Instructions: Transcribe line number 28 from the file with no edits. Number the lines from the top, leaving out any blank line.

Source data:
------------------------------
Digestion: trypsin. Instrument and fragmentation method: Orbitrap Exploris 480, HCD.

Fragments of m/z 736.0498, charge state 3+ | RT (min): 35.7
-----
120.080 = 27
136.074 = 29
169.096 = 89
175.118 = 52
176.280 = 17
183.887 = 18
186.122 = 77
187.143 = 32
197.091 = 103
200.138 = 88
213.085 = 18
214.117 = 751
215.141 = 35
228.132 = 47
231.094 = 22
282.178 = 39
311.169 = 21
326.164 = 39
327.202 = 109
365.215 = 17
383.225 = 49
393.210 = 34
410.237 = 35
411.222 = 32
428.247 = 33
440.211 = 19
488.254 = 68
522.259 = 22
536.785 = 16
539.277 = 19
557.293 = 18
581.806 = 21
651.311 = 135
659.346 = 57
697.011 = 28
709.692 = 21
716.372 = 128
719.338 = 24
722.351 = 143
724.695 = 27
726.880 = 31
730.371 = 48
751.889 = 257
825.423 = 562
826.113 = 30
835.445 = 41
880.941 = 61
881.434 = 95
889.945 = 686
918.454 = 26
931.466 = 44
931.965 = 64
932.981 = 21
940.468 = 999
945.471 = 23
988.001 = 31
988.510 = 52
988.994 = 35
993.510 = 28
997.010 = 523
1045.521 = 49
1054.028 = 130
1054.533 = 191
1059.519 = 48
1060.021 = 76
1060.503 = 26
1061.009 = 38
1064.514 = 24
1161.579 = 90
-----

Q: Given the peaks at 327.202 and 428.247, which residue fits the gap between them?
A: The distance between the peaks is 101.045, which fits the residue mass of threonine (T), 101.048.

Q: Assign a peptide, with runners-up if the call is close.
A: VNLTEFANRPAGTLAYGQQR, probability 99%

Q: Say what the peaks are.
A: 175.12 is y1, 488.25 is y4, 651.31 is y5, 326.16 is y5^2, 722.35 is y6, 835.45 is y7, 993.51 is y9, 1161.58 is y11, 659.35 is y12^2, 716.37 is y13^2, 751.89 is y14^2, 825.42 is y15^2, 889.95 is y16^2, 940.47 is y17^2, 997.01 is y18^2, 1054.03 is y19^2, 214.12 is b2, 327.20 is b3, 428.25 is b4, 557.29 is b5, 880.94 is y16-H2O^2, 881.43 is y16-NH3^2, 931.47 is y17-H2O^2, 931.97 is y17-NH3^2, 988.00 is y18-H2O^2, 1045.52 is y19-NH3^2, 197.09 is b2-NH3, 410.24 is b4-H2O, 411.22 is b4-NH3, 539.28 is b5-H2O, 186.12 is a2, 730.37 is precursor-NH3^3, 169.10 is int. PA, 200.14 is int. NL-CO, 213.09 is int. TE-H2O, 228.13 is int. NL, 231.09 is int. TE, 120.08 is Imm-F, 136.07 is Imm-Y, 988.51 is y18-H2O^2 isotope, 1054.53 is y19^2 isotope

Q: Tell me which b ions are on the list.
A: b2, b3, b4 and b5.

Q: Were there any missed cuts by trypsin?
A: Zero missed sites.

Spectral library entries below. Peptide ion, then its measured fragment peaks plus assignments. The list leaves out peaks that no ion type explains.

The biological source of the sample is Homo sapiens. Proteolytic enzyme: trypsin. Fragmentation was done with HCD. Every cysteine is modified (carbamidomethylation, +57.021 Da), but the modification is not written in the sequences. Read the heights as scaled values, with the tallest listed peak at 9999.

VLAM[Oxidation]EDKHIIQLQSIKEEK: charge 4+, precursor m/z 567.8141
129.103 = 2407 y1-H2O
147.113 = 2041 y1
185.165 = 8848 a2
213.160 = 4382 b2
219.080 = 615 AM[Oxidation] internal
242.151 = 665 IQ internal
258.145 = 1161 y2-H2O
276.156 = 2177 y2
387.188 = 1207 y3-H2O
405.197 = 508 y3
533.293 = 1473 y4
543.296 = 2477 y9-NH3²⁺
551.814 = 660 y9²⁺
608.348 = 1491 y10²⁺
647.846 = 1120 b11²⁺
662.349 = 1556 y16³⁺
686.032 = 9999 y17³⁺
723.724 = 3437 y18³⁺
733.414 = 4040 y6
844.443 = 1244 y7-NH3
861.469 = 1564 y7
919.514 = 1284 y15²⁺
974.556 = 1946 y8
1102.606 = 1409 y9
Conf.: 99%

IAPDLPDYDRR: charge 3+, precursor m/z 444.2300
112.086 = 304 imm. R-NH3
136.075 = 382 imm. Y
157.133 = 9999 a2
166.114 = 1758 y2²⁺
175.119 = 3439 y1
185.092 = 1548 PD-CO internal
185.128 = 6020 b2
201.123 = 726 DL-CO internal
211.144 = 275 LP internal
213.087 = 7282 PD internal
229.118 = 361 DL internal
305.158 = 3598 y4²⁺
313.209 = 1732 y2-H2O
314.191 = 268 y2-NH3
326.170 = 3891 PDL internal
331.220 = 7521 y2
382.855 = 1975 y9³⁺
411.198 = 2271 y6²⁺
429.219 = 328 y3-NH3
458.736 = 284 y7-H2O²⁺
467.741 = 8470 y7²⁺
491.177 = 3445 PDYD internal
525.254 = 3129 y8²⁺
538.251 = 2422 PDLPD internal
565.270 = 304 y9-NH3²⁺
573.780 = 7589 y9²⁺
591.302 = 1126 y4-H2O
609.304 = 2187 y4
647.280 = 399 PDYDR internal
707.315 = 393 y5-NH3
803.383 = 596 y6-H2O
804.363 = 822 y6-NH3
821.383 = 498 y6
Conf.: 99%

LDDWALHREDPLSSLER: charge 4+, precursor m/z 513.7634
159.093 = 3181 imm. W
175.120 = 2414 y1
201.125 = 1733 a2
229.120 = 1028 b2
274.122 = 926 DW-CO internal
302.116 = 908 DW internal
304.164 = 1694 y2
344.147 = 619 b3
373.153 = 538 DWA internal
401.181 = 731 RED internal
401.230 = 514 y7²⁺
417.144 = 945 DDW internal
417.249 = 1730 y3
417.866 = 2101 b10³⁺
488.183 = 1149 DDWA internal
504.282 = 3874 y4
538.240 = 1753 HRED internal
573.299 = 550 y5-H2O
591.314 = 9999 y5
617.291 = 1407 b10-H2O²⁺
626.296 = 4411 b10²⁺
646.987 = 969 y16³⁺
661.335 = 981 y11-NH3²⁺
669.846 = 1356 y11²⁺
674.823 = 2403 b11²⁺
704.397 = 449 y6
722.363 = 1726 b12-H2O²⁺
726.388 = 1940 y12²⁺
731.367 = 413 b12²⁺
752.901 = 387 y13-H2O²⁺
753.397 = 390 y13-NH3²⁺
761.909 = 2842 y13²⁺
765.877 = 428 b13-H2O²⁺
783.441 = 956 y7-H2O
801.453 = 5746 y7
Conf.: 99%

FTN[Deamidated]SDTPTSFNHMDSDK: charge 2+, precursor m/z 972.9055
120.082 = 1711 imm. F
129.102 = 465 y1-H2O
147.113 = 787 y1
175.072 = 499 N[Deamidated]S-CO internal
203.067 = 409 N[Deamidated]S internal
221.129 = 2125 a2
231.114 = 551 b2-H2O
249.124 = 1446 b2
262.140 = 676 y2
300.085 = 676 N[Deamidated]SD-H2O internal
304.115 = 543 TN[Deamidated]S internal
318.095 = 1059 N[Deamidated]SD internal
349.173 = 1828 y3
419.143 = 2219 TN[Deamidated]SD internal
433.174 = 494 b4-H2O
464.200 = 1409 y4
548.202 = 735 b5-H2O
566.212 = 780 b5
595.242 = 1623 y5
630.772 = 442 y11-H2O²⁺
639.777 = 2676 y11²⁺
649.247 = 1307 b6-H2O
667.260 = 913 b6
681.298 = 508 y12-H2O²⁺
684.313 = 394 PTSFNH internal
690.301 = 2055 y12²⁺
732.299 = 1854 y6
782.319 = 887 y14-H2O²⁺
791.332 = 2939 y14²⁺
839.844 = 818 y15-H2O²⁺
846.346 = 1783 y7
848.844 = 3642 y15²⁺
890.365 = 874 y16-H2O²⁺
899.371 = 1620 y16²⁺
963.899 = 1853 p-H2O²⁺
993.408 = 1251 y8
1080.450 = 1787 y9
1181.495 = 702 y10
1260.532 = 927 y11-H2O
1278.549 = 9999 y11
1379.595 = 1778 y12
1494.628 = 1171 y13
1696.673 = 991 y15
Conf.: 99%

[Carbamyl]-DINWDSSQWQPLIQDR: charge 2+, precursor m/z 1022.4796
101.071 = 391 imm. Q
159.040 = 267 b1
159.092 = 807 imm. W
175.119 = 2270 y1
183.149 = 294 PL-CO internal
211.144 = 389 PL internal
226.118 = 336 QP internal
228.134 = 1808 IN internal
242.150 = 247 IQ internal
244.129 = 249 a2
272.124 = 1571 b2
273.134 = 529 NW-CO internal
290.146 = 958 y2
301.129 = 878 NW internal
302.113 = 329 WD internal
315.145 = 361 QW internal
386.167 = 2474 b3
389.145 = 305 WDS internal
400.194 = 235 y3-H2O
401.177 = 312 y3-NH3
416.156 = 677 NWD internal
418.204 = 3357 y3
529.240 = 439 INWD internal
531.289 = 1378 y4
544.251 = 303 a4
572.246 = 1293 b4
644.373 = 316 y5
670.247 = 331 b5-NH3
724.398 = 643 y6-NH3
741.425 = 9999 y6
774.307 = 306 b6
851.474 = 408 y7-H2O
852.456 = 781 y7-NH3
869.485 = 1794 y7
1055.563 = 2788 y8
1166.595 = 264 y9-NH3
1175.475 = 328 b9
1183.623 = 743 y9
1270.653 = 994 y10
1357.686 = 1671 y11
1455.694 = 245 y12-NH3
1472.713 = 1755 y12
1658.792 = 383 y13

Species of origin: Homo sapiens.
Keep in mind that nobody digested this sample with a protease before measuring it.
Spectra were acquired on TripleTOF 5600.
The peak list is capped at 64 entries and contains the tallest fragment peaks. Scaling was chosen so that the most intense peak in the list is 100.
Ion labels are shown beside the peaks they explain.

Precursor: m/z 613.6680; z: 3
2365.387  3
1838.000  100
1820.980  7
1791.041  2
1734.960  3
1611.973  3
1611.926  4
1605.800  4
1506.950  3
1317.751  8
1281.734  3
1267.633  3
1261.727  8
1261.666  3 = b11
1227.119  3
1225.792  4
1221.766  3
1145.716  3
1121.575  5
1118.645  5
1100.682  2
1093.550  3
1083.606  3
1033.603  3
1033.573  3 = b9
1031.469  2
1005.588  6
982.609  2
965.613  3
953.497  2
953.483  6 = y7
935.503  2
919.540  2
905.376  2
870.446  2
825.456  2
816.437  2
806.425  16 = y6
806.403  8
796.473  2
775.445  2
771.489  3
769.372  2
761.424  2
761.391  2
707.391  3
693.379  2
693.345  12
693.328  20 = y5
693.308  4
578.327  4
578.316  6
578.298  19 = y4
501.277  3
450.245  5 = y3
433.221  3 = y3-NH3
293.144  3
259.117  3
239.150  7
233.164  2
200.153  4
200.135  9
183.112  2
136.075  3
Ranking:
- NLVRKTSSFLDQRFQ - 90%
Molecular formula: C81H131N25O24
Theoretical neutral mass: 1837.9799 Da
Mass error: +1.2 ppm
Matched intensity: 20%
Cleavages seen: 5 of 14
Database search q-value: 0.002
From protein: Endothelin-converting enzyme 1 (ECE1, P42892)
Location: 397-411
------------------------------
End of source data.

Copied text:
428.247 = 33